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A.O. Scott on Joy Williams



Florida comes up a lot in Williams’s work (she has written a nonfiction book about Key West). It’s a landscape of vacation homes and cut-rate amusements with a complicated gravity that expels some characters, attracts others and causes still others to sink into fragrant, hazy torpor.

But she’s equally at home in — she has in fact lived in — Arizona and Maine. She’s not really a Western or a New England writer, though. Or maybe she is, insofar as the flat, dry heat of the desert affects the restless young women in “The Quick and the Dead” as much as the humidity of Florida afflicts the listless young women in “State of Grace” and “Breaking and Entering,” and the deep, lonesome dark of a Maine winter shadows the mother-and-child odyssey in the short story “Escapes.” Her sense of place is acute, but her places aren’t steeped in history or tradition. People pass through or stop in them without always understanding or caring where they are. “It was one of those rugged American places,” a minor character in “The Quick and the Dead” muses, recalling his hometown in Washington State, “a remote, sad-ass, but plucky downwind town whose citizens were flawed and brave. He would never go back there, of course.”

You can read the whole thing here.

Rui Zink in Ninth Letter



installation_of_fear2

The American premier of Portuguese guest writer Rui Zink’s novel The Installation of Fear is available to read at Ninth Letter, here.

Out now: Lyrics for Rock Stars by Heather Sappenfield



just the front cover of Lyrics for Rock Stars

Heather Sappenfield’s short story collection Lyrics for Rock Stars, winner of the V Press LC Compilation Book Prize, is out today – congratulations, Heather!

In Lyrics for Rock Stars, Heather Mateus Sappenfield has drawn a map of the Colorado mountains and written a legend that describes the inner workings of its people’s hearts.
—Camille T. Dungy

Stepping into the stories in Lyrics for Rock Stars is like stepping into lives you already know, people you’ve lived with, or if you don’t know them already, you’ll wish you did. Writing about the inhabitants of landscapes she knows by heart, Sappenfield makes her people come alive on the page and you’ll turn each of those pages hoping for them, pulling for them, realizing, slowly, that their lives are our own.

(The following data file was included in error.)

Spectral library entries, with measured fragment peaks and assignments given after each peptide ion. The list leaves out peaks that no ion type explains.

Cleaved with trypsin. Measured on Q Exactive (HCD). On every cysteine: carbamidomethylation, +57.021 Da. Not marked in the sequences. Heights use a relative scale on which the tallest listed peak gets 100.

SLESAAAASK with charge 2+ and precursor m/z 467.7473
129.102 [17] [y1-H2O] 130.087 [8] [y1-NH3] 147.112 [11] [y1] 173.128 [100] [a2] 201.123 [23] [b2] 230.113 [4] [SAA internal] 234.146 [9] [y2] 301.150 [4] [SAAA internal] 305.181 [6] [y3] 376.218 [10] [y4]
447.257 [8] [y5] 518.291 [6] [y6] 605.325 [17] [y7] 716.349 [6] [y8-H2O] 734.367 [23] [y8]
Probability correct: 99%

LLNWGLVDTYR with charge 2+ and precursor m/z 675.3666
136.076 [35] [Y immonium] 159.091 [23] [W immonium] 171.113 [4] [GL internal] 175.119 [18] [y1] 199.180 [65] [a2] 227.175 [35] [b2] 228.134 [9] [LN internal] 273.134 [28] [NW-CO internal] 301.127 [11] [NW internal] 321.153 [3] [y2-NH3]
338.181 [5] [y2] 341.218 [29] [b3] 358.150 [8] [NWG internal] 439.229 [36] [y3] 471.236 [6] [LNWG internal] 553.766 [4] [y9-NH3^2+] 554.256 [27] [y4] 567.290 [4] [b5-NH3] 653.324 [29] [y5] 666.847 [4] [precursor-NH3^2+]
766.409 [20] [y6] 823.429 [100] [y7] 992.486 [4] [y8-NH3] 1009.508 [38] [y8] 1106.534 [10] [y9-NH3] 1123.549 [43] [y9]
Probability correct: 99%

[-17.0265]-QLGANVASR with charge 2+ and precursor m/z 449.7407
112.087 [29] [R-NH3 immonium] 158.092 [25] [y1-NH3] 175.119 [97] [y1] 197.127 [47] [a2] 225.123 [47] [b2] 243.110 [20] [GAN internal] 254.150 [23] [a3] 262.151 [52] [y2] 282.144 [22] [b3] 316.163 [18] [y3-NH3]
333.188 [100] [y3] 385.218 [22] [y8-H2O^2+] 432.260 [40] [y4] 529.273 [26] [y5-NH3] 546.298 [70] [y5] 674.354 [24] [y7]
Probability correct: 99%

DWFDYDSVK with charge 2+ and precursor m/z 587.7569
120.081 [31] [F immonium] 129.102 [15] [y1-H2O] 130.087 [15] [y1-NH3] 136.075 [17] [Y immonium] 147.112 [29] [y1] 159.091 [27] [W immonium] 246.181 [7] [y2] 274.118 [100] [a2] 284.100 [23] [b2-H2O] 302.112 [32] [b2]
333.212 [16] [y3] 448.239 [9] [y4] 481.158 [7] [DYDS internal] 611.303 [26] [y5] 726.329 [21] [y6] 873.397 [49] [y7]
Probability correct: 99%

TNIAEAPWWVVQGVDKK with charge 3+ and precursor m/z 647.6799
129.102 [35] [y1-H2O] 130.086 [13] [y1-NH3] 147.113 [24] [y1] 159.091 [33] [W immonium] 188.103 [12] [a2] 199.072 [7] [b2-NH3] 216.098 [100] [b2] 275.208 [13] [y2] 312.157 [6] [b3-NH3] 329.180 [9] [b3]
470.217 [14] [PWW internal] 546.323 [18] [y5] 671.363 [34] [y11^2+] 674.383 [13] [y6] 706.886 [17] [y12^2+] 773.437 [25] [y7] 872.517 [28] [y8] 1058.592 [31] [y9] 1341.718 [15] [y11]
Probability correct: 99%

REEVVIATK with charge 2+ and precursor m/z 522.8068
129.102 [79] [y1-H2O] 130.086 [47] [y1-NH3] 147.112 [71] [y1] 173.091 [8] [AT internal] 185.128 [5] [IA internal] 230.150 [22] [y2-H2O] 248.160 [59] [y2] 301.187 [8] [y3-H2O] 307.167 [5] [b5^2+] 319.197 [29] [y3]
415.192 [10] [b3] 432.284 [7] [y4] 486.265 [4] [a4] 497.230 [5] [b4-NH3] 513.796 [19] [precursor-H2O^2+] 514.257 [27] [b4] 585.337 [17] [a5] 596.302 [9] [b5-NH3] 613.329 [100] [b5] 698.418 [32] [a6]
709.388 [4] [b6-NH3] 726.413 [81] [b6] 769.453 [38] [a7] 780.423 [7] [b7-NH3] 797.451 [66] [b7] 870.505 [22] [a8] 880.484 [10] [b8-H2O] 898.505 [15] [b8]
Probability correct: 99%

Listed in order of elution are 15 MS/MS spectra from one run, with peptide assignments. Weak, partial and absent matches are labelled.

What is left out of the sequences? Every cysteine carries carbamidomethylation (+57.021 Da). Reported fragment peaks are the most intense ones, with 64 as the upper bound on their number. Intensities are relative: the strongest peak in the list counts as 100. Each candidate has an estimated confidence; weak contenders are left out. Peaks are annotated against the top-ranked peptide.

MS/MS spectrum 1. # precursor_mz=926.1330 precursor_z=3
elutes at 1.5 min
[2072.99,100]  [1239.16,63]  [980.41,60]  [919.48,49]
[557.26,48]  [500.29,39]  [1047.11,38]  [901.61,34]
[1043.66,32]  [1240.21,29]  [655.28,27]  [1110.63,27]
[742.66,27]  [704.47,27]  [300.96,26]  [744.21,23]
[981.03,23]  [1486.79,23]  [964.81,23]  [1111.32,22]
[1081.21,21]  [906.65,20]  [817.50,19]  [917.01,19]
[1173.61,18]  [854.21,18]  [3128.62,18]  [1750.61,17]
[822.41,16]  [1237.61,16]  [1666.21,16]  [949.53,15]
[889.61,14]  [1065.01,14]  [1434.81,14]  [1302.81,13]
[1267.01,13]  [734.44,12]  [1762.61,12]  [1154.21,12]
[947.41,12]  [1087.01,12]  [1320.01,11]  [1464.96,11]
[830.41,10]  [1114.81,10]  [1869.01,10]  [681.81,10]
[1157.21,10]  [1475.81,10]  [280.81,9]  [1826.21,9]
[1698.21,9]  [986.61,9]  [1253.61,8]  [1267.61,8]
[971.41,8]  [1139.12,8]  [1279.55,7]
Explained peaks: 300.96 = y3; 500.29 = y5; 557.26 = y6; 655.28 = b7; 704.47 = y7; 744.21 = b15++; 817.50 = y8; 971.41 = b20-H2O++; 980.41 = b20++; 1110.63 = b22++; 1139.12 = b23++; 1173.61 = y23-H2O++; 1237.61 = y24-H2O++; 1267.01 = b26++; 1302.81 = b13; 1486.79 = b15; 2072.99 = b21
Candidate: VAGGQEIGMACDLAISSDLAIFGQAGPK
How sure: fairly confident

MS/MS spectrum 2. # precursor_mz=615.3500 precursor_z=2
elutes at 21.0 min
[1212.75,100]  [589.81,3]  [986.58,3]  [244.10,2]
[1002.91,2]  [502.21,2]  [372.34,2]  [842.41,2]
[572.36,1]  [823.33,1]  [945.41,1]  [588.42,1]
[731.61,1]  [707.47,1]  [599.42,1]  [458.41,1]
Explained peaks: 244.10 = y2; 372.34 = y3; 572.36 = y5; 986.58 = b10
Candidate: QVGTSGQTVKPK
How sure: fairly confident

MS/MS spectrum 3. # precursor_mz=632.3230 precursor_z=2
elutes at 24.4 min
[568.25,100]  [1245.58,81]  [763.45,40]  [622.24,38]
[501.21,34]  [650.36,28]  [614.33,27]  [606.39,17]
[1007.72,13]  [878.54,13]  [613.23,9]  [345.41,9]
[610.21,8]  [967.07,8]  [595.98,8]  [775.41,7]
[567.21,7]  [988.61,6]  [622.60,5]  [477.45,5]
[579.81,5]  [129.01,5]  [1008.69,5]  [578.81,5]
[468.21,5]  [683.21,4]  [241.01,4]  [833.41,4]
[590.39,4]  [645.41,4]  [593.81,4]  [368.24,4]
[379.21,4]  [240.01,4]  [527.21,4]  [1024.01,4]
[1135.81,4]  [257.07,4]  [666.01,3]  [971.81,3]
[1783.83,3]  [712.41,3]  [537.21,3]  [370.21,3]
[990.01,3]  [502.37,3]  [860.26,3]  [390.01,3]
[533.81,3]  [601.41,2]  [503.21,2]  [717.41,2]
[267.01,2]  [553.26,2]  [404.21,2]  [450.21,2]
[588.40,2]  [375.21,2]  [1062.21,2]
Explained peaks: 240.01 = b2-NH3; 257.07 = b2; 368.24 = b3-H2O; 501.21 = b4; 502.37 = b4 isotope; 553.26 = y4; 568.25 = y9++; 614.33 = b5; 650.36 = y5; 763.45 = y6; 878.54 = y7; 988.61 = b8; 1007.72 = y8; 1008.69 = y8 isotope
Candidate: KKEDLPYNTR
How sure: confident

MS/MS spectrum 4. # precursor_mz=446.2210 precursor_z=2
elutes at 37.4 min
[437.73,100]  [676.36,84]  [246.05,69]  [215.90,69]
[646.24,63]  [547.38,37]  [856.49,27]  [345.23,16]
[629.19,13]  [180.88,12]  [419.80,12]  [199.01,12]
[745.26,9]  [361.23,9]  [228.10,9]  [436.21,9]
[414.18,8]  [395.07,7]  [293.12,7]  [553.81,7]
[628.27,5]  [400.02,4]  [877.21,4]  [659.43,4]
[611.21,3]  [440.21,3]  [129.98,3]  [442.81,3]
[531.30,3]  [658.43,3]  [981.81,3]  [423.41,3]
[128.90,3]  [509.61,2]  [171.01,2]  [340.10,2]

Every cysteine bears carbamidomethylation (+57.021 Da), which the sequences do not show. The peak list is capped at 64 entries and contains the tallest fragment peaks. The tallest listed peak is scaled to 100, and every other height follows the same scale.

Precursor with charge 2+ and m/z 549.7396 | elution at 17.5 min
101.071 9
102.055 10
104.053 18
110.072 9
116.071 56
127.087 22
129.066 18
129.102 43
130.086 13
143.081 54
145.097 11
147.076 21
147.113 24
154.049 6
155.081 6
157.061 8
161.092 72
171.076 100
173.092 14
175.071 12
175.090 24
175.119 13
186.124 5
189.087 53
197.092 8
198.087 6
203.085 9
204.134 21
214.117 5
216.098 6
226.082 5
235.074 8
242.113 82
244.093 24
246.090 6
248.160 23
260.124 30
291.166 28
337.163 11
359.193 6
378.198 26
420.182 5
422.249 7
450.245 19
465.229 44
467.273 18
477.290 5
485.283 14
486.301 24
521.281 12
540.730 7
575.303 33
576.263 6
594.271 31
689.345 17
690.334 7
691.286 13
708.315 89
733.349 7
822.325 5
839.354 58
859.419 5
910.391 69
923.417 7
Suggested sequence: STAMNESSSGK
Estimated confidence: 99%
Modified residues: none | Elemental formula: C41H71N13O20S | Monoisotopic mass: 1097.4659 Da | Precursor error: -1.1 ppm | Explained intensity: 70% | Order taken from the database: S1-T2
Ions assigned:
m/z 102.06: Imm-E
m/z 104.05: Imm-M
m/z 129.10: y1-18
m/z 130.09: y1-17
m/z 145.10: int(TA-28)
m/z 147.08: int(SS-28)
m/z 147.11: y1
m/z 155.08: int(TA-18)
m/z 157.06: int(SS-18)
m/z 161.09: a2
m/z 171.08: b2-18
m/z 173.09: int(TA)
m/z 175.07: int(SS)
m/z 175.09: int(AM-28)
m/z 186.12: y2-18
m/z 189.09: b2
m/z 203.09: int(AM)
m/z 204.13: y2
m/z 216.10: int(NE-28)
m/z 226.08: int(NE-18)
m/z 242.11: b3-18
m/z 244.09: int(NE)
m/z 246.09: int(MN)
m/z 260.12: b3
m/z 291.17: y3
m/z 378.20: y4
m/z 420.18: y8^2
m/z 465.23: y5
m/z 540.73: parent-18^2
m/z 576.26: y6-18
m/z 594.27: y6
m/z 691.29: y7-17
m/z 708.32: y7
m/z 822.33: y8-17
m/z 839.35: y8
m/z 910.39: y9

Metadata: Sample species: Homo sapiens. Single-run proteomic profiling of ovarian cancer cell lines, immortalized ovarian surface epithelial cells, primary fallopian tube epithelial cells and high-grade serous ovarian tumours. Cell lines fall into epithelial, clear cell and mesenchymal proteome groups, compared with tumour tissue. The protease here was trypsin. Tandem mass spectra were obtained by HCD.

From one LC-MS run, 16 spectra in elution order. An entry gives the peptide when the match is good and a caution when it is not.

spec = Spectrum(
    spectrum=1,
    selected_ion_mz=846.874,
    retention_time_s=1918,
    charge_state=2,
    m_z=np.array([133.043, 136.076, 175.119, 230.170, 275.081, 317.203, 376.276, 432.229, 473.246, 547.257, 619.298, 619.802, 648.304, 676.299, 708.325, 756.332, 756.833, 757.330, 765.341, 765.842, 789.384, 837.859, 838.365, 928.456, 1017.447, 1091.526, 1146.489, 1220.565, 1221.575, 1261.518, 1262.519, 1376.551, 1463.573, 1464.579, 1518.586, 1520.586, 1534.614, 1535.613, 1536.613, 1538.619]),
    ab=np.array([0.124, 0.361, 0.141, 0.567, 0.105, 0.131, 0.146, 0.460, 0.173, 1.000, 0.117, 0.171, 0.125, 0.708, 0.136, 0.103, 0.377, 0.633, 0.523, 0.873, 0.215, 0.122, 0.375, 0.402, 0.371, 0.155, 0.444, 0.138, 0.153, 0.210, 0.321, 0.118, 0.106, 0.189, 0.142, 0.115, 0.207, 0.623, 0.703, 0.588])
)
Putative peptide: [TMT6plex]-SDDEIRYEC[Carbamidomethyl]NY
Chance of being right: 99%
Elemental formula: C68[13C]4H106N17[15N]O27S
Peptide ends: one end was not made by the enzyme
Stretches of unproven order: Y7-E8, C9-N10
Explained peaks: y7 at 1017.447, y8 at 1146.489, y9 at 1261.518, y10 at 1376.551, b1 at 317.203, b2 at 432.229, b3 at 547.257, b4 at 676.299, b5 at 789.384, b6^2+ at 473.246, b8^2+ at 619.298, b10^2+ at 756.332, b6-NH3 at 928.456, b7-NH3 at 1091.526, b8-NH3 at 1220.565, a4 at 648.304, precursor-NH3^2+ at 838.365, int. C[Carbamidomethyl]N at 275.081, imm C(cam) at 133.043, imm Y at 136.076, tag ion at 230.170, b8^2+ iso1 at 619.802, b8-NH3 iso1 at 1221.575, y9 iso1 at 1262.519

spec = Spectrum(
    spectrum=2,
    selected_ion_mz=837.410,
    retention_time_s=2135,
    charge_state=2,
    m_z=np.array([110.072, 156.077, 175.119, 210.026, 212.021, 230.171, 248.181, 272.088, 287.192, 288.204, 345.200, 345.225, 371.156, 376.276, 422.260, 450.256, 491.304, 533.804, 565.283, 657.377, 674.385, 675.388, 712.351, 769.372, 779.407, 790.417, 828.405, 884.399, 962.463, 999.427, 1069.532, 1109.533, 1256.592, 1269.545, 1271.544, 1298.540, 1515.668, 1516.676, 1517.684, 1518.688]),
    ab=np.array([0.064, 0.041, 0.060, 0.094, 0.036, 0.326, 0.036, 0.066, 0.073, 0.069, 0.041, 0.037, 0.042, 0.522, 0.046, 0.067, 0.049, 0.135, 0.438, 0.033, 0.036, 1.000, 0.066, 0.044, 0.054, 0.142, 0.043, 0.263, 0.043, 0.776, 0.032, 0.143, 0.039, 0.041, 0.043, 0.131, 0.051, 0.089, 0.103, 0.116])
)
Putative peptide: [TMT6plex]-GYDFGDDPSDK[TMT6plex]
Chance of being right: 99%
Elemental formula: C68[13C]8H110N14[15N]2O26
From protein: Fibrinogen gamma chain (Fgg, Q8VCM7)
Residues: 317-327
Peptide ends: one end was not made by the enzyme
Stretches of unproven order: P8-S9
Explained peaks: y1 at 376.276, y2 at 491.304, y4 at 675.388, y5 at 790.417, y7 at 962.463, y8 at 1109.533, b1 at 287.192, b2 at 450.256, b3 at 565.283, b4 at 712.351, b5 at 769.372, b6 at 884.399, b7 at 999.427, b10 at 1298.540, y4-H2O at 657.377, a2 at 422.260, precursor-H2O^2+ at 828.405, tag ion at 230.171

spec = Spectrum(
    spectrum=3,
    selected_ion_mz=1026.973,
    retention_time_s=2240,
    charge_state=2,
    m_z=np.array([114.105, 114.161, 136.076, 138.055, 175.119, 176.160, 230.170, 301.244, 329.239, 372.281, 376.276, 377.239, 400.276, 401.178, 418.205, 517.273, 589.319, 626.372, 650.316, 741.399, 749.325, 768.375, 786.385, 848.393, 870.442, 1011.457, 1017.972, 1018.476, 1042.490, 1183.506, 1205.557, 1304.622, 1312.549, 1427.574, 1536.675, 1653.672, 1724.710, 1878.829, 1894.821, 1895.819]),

—Pete Fromm

 

“I can’t just be hopeful for the sake of it” – Jenny Offill on Weather



I can’t just be hopeful for the sake of it. I find that I have to figure out actions that feel like they create a less precarious life for the future. So for me that has meant that I wrote this novel, which I was never intending to write about the climate when I first began it. And also that — I’m a pretty introverted person, as most writers are — but I’ve pushed myself a little bit to do more activism. That, for me, has been an antidote to the dread and a hopeful thing.

Jenny Offill talks about her novel Weather with NPR’s A Word on Words, here.

Out now: Wiving by Caitlin Myer



Wiving is a wonder, a hypnotic account of the dangers of desire–specifically female desire–when it dares to run counter to all the barriers that were created to keep such passions in their place. Myer’s self-examination and honesty go way past brave and into a dizzying kind of free-fall confession. When I finished this, I felt heart-broken to know what finally ‘shook her free.’ Highly recommended.”–Glen David Gold, author of Carter Beats the Devil and I Will Be Complete

Alum Caitlin Myer’s memoir Wiving: A Memoir of Loving Then Leaving the Partiarchy is out now! Buy it from our friends at Point Reyes Books, or read a review in the San Francisco Chronicle.

“Everything’s Fine” by Bea Chang



2. Two months ago, Broad Street Magazine invited past contributors to add to its pandemic blog. I dismissed the invitation almost right away; I am a slow, painfully meticulous writer. An example: I am currently working on an essay about 9/11. So I figured that by the time I was “done” with my coronavirus ramblings, some semblance of normalcy would have resumed.

3. Yet, here we are.

Thirty-one paragraphs about quarantine and sports by Bea Chang, at Broad Street.

Maaza Mengiste this Sunday at Edinburgh International Book Festival



If you’re online this Sunday, August 16, you can catch Maaza Mengiste in conversation with John Williams, Douglas Stuart, and Paul Mendez for an Edinburgh International Book Festival event sponsored by The New York Times Book Review. They’ll be “coming together to discuss their work, and how they’re trying to make sense of the mess we’re in. They talk about what they’re reading and recommending, from books for comfort to works that have made them change their minds.” The event is free, starting at 12:30 PM EST (5:30 PM BST) and you can find out more about it here.

Shayla Lawson in The Cut



You are here because you are cool. You have arrived. You’ve finally landed a career in some transparent millennial advertising agency with the pinball machine and the snacks and the sliding-glass office spaces. After three to six interviews and a probation period that amounted to an extended six-month half-paid internship — so you could shadow the girl whose new position comes with a pay bump meaning she will earn four times more than you — you have made it: a job with health care and vision and dental and sick pay and the opportunity to quit at least two of your four to six side jobs.

If you haven’t seen it yet, head over to The Cut for an excerpt from Shayla Lawson’s new book This Is Major: Notes on Diana Ross, Dark Girls, and Being Dope.